Monetary Policy and Heterogeneous Labor Markets
thesisposted on 13.08.2019, 16:18 by Pritha Chaudhuri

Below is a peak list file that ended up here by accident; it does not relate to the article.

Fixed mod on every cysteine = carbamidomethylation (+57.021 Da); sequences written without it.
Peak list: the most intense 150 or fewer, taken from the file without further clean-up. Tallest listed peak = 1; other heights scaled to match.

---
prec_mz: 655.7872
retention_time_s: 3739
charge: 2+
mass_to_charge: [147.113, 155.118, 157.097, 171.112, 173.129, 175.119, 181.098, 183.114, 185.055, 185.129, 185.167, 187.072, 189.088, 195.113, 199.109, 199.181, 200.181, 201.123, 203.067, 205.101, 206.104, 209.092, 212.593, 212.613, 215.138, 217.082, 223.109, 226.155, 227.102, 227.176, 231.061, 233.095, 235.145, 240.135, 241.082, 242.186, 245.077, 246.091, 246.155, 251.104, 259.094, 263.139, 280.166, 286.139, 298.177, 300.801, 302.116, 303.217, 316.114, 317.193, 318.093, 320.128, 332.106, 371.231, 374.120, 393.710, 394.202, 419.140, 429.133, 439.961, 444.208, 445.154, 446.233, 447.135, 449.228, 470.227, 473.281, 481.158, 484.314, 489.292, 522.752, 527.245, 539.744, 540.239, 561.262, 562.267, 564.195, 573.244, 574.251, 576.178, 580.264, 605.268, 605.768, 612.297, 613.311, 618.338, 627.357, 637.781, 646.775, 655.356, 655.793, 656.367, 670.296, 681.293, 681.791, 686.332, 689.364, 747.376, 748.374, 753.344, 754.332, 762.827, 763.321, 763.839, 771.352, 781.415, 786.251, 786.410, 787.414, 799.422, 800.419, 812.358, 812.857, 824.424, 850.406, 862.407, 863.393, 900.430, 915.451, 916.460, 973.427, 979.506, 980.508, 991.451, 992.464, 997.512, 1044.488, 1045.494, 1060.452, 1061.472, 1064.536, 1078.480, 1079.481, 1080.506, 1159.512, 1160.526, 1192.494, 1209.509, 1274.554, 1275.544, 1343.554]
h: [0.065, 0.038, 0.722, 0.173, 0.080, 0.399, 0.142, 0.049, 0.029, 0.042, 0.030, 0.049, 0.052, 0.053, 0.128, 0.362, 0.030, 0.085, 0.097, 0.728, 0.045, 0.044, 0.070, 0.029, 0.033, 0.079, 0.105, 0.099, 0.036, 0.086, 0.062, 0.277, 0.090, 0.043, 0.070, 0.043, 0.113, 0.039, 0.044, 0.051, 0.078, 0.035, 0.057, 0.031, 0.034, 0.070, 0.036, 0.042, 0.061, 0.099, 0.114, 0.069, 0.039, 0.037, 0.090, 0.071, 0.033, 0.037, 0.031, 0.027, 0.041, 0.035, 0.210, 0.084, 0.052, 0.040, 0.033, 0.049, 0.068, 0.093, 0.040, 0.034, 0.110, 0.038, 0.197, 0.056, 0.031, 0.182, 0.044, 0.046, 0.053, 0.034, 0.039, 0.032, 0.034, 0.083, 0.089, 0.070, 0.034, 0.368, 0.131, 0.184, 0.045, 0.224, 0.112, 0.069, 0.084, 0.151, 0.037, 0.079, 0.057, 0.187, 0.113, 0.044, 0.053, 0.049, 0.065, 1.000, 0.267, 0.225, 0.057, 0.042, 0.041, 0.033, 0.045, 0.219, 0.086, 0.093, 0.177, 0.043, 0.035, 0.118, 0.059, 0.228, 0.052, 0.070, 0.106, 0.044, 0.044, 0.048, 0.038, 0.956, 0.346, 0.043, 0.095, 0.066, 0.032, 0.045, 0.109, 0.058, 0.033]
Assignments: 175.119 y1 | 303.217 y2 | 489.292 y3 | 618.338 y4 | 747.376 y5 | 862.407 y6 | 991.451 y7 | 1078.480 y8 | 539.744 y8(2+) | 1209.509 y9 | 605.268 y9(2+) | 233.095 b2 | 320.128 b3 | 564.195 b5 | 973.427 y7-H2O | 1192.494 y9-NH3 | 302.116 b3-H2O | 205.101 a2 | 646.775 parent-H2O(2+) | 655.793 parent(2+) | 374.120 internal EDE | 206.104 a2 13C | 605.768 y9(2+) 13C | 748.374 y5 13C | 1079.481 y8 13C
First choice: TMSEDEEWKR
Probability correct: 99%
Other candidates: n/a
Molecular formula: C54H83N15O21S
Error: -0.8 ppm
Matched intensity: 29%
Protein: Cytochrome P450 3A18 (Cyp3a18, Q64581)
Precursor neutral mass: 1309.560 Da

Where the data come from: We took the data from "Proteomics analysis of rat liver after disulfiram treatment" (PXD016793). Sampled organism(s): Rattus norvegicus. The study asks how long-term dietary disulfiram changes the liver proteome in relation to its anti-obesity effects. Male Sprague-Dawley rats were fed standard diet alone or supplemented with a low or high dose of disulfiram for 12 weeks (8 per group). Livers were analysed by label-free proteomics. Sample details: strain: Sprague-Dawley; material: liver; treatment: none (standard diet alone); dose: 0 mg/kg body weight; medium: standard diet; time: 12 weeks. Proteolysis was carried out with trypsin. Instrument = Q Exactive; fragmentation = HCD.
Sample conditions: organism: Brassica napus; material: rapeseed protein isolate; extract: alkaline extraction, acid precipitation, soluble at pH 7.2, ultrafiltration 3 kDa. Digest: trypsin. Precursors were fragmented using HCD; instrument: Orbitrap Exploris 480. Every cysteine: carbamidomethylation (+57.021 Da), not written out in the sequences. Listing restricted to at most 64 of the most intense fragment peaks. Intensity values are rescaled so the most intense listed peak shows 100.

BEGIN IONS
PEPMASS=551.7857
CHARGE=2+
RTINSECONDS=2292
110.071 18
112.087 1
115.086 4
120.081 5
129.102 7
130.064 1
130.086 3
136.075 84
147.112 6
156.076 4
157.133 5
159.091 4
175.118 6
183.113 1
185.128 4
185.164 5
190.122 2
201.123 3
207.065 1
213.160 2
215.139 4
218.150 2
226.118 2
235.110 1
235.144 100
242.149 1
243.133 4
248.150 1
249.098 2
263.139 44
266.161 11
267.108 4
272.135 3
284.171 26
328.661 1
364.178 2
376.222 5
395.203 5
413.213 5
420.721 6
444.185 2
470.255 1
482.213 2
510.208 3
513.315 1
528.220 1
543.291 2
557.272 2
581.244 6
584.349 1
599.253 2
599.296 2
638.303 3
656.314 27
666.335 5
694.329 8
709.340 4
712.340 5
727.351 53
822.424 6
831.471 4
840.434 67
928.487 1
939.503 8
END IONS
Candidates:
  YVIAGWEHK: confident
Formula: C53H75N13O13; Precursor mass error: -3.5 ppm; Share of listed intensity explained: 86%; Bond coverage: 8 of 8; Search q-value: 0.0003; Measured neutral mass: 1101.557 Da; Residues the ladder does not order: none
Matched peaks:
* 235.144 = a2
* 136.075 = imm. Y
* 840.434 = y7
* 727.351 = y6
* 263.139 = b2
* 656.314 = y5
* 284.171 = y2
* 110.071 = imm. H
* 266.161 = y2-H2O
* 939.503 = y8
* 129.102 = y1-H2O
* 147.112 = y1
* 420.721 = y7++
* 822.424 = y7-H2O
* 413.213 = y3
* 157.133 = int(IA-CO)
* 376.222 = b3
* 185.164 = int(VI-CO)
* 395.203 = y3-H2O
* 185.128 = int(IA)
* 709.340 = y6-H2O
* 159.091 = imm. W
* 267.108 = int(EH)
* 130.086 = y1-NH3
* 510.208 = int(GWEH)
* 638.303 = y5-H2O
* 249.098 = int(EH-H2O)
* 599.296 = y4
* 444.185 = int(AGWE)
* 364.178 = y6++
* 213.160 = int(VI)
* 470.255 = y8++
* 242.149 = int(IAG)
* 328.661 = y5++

Labor market indicators such as unemployment and labor force participation show a significant amount of heterogeneity across demographic groups, which is often not incorporated in monetary policy analysis. This dissertation is composed of three essays that explore the effect of labor market heterogeneity on the design and conduct of monetary policy. The first chapter, Effect of Monetary Policy Shocks on Labor Market Outcomes, studies this question empirically by looking at dynamics of macroeconomic outcomes to a monetary policy shock. I construct a measure of monetary policy shock using narrative methods that represent the unanticipatory changes in policy. Impulse response of unemployment rates for high and low-skill workers show low-skill workers bear a greater burden of contractionary monetary policy shock. Their unemployment rates increase by almost four times that of the high-skill group. Even though we see differences in dynamic response of unemployment rates, the empirical analysis shows some puzzling results where effects of contractionary shock are expansionary in nature. Moreover, these results are plagued by the “recursiveness assumption” that the shock does not affect current output and prices, which is at odds with theoretical models in the New Keynesian literature. In the second chapter, Skill Heterogeneity in an Estimated DSGE Model, I use a structural model to better identify these shocks and study dynamic responses of outcomes to economic shocks. I build a dynamic stochastic general equilibrium model, which captures skill heterogeneity in the U.S. labor market. I use Bayesian estimation techniques with data on unemployment and wages to obtain distribution of key parameters of the model. Low-skilled workers have a higher elasticity of labor supply and labor demand, contributing to the flatness of the wage Phillips curve estimated using aggregate data. A contractionary monetary policy shock has immediate effects on output and prices, lowering both output and inflation. Moreover, it increases unemployment rates for both high and low-skill groups, the magnitude being larger for the latter group. The presence of labor market heterogeneity will have new implications for the design of monetary policy, that I study in the third chapter, Optimal Monetary Policy with Skill Heterogeneity. I design an optimal policy for the central bank where policymakers respond to the different inflation-unemployment trade-off between high and low-skill workers. The monetary authority must strike a balance between stabilization of inflation, GDP and outcomes of high and low-skill workers separately. This optimal policy can be implemented by a simple interest rate rule with unemployment rates for high and low-skill workers and this policy is welfare improving.